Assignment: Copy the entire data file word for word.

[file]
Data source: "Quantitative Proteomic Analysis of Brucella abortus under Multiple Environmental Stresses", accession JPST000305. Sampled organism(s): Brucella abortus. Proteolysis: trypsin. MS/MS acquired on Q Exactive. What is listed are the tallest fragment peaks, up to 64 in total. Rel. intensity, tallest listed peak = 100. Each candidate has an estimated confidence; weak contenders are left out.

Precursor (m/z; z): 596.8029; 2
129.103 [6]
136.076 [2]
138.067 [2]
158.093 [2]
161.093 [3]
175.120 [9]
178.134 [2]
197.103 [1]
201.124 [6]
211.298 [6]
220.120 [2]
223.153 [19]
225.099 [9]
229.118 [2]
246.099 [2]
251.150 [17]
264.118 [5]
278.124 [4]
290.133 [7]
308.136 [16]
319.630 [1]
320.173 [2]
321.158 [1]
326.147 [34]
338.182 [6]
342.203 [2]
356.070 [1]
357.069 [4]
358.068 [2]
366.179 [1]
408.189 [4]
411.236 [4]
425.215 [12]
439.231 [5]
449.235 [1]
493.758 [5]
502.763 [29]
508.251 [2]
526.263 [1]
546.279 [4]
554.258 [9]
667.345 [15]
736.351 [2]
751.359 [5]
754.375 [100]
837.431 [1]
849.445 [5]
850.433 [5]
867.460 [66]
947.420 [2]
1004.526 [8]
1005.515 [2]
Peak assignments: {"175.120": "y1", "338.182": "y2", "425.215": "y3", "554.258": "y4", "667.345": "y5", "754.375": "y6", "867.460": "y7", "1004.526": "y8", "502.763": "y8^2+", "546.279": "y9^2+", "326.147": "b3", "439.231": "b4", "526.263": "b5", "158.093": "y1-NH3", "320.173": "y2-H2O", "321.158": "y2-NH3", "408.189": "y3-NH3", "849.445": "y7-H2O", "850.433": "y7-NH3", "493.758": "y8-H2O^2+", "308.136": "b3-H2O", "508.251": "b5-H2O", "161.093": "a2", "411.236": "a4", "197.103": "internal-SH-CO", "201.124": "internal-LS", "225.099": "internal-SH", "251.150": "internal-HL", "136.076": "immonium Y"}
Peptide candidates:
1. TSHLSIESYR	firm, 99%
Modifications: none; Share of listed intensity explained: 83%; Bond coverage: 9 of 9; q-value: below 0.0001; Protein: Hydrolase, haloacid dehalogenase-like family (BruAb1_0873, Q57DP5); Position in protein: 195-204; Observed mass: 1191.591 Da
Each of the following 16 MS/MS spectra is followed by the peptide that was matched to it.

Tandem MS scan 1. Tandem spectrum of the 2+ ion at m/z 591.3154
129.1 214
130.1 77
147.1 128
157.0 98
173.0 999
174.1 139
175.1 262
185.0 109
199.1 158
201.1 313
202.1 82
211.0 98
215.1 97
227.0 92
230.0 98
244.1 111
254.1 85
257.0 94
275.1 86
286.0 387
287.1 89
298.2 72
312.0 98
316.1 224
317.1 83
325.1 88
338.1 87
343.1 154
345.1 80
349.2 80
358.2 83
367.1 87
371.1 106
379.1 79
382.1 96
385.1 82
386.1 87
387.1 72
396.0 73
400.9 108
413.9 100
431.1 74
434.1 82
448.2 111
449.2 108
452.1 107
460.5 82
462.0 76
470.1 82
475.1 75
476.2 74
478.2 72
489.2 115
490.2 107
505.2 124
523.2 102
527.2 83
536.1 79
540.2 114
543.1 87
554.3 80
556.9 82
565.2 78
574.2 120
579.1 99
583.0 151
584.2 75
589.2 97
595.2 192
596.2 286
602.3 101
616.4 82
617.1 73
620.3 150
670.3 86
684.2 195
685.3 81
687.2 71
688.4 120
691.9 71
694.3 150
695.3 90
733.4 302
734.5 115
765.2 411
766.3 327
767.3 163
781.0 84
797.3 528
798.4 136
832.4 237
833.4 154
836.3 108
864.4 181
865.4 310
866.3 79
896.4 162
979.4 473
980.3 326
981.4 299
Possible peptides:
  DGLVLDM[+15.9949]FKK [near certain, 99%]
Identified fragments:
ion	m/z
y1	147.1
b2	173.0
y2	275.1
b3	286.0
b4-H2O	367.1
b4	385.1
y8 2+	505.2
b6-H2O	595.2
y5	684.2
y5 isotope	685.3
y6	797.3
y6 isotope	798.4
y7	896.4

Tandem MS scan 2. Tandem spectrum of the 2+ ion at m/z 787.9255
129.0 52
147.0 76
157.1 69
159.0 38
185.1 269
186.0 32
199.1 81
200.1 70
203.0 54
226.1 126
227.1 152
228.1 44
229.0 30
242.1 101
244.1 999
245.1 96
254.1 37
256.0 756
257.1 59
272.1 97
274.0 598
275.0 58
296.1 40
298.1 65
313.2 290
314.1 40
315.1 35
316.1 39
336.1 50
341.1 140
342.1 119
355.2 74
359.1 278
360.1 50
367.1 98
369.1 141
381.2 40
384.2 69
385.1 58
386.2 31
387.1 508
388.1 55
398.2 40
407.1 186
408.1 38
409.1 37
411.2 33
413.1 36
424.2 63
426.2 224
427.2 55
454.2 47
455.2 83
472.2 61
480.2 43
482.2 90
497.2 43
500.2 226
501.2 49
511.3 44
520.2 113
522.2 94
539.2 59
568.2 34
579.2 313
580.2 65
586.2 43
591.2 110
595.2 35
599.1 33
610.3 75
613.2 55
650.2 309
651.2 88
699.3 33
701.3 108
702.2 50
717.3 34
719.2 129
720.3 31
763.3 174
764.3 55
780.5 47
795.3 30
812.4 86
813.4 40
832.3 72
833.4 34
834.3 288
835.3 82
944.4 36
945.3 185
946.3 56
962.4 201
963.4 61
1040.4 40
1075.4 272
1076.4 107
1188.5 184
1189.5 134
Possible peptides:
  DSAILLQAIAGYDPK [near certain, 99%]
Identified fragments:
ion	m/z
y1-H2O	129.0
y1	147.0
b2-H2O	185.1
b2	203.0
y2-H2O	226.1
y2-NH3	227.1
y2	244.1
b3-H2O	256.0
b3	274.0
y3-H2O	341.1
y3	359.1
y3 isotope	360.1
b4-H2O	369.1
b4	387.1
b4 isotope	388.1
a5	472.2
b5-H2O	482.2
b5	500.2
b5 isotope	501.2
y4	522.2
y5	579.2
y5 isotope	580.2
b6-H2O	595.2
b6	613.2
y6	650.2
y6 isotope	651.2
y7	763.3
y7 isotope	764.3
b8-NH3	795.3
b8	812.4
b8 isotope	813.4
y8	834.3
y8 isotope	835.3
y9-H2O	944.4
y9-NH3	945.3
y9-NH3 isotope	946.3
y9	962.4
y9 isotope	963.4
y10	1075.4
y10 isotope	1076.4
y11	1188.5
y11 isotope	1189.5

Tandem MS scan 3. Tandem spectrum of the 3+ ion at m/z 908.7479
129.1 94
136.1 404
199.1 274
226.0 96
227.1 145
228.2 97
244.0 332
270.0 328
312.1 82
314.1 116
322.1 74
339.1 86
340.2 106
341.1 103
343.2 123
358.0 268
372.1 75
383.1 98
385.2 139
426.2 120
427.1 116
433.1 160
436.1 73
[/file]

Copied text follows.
Data source: "Quantitative Proteomic Analysis of Brucella abortus under Multiple Environmental Stresses", accession JPST000305. Sampled organism(s): Brucella abortus. Proteolysis: trypsin. MS/MS acquired on Q Exactive. What is listed are the tallest fragment peaks, up to 64 in total. Rel. intensity, tallest listed peak = 100. Each candidate has an estimated confidence; weak contenders are left out.

Precursor (m/z; z): 596.8029; 2
129.103 [6]
136.076 [2]
138.067 [2]
158.093 [2]
161.093 [3]
175.120 [9]
178.134 [2]
197.103 [1]
201.124 [6]
211.298 [6]
220.120 [2]
223.153 [19]
225.099 [9]
229.118 [2]
246.099 [2]
251.150 [17]
264.118 [5]
278.124 [4]
290.133 [7]
308.136 [16]
319.630 [1]
320.173 [2]
321.158 [1]
326.147 [34]
338.182 [6]
342.203 [2]
356.070 [1]
357.069 [4]
358.068 [2]
366.179 [1]
408.189 [4]
411.236 [4]
425.215 [12]
439.231 [5]
449.235 [1]
493.758 [5]
502.763 [29]
508.251 [2]
526.263 [1]
546.279 [4]
554.258 [9]
667.345 [15]
736.351 [2]
751.359 [5]
754.375 [100]
837.431 [1]
849.445 [5]
850.433 [5]
867.460 [66]
947.420 [2]
1004.526 [8]
1005.515 [2]
Peak assignments: {"175.120": "y1", "338.182": "y2", "425.215": "y3", "554.258": "y4", "667.345": "y5", "754.375": "y6", "867.460": "y7", "1004.526": "y8", "502.763": "y8^2+", "546.279": "y9^2+", "326.147": "b3", "439.231": "b4", "526.263": "b5", "158.093": "y1-NH3", "320.173": "y2-H2O", "321.158": "y2-NH3", "408.189": "y3-NH3", "849.445": "y7-H2O", "850.433": "y7-NH3", "493.758": "y8-H2O^2+", "308.136": "b3-H2O", "508.251": "b5-H2O", "161.093": "a2", "411.236": "a4", "197.103": "internal-SH-CO", "201.124": "internal-LS", "225.099": "internal-SH", "251.150": "internal-HL", "136.076": "immonium Y"}
Peptide candidates:
1. TSHLSIESYR	firm, 99%
Modifications: none; Share of listed intensity explained: 83%; Bond coverage: 9 of 9; q-value: below 0.0001; Protein: Hydrolase, haloacid dehalogenase-like family (BruAb1_0873, Q57DP5); Position in protein: 195-204; Observed mass: 1191.591 Da
Each of the following 16 MS/MS spectra is followed by the peptide that was matched to it.

Tandem MS scan 1. Tandem spectrum of the 2+ ion at m/z 591.3154
129.1 214
130.1 77
147.1 128
157.0 98
173.0 999
174.1 139
175.1 262
185.0 109
199.1 158
201.1 313
202.1 82
211.0 98
215.1 97
227.0 92
230.0 98
244.1 111
254.1 85
257.0 94
275.1 86
286.0 387
287.1 89
298.2 72
312.0 98
316.1 224
317.1 83
325.1 88
338.1 87
343.1 154
345.1 80
349.2 80
358.2 83
367.1 87
371.1 106
379.1 79
382.1 96
385.1 82
386.1 87
387.1 72
396.0 73
400.9 108
413.9 100
431.1 74
434.1 82
448.2 111
449.2 108
452.1 107
460.5 82
462.0 76
470.1 82
475.1 75
476.2 74
478.2 72
489.2 115
490.2 107
505.2 124
523.2 102
527.2 83
536.1 79
540.2 114
543.1 87
554.3 80
556.9 82
565.2 78
574.2 120
579.1 99
583.0 151
584.2 75
589.2 97
595.2 192
596.2 286
602.3 101
616.4 82
617.1 73
620.3 150
670.3 86
684.2 195
685.3 81
687.2 71
688.4 120
691.9 71
694.3 150
695.3 90
733.4 302
734.5 115
765.2 411
766.3 327
767.3 163
781.0 84
797.3 528
798.4 136
832.4 237
833.4 154
836.3 108
864.4 181
865.4 310
866.3 79
896.4 162
979.4 473
980.3 326
981.4 299
Possible peptides:
  DGLVLDM[+15.9949]FKK [near certain, 99%]
Identified fragments:
ion	m/z
y1	147.1
b2	173.0
y2	275.1
b3	286.0
b4-H2O	367.1
b4	385.1
y8 2+	505.2
b6-H2O	595.2
y5	684.2
y5 isotope	685.3
y6	797.3
y6 isotope	798.4
y7	896.4

Tandem MS scan 2. Tandem spectrum of the 2+ ion at m/z 787.9255
129.0 52
147.0 76
157.1 69
159.0 38
185.1 269
186.0 32
199.1 81
200.1 70
203.0 54
226.1 126
227.1 152
228.1 44
229.0 30
242.1 101
244.1 999
245.1 96
254.1 37
256.0 756
257.1 59
272.1 97
274.0 598
275.0 58
296.1 40
298.1 65
313.2 290
314.1 40
315.1 35
316.1 39
336.1 50
341.1 140
342.1 119
355.2 74
359.1 278
360.1 50
367.1 98
369.1 141
381.2 40
384.2 69
385.1 58
386.2 31
387.1 508
388.1 55
398.2 40
407.1 186
408.1 38
409.1 37
411.2 33
413.1 36
424.2 63
426.2 224
427.2 55
454.2 47
455.2 83
472.2 61
480.2 43
482.2 90
497.2 43
500.2 226
501.2 49
511.3 44
520.2 113
522.2 94
539.2 59
568.2 34
579.2 313
580.2 65
586.2 43
591.2 110
595.2 35
599.1 33
610.3 75
613.2 55
650.2 309
651.2 88
699.3 33
701.3 108
702.2 50
717.3 34
719.2 129
720.3 31
763.3 174
764.3 55
780.5 47
795.3 30
812.4 86
813.4 40
832.3 72
833.4 34
834.3 288
835.3 82
944.4 36
945.3 185
946.3 56
962.4 201
963.4 61
1040.4 40
1075.4 272
1076.4 107
1188.5 184
1189.5 134
Possible peptides:
  DSAILLQAIAGYDPK [near certain, 99%]
Identified fragments:
ion	m/z
y1-H2O	129.0
y1	147.0
b2-H2O	185.1
b2	203.0
y2-H2O	226.1
y2-NH3	227.1
y2	244.1
b3-H2O	256.0
b3	274.0
y3-H2O	341.1
y3	359.1
y3 isotope	360.1
b4-H2O	369.1
b4	387.1
b4 isotope	388.1
a5	472.2
b5-H2O	482.2
b5	500.2
b5 isotope	501.2
y4	522.2
y5	579.2
y5 isotope	580.2
b6-H2O	595.2
b6	613.2
y6	650.2
y6 isotope	651.2
y7	763.3
y7 isotope	764.3
b8-NH3	795.3
b8	812.4
b8 isotope	813.4
y8	834.3
y8 isotope	835.3
y9-H2O	944.4
y9-NH3	945.3
y9-NH3 isotope	946.3
y9	962.4
y9 isotope	963.4
y10	1075.4
y10 isotope	1076.4
y11	1188.5
y11 isotope	1189.5

Tandem MS scan 3. Tandem spectrum of the 3+ ion at m/z 908.7479
129.1 94
136.1 404
199.1 274
226.0 96
227.1 145
228.2 97
244.0 332
270.0 328
312.1 82
314.1 116
322.1 74
339.1 86
340.2 106
341.1 103
343.2 123
358.0 268
372.1 75
383.1 98
385.2 139
426.2 120
427.1 116
433.1 160
436.1 73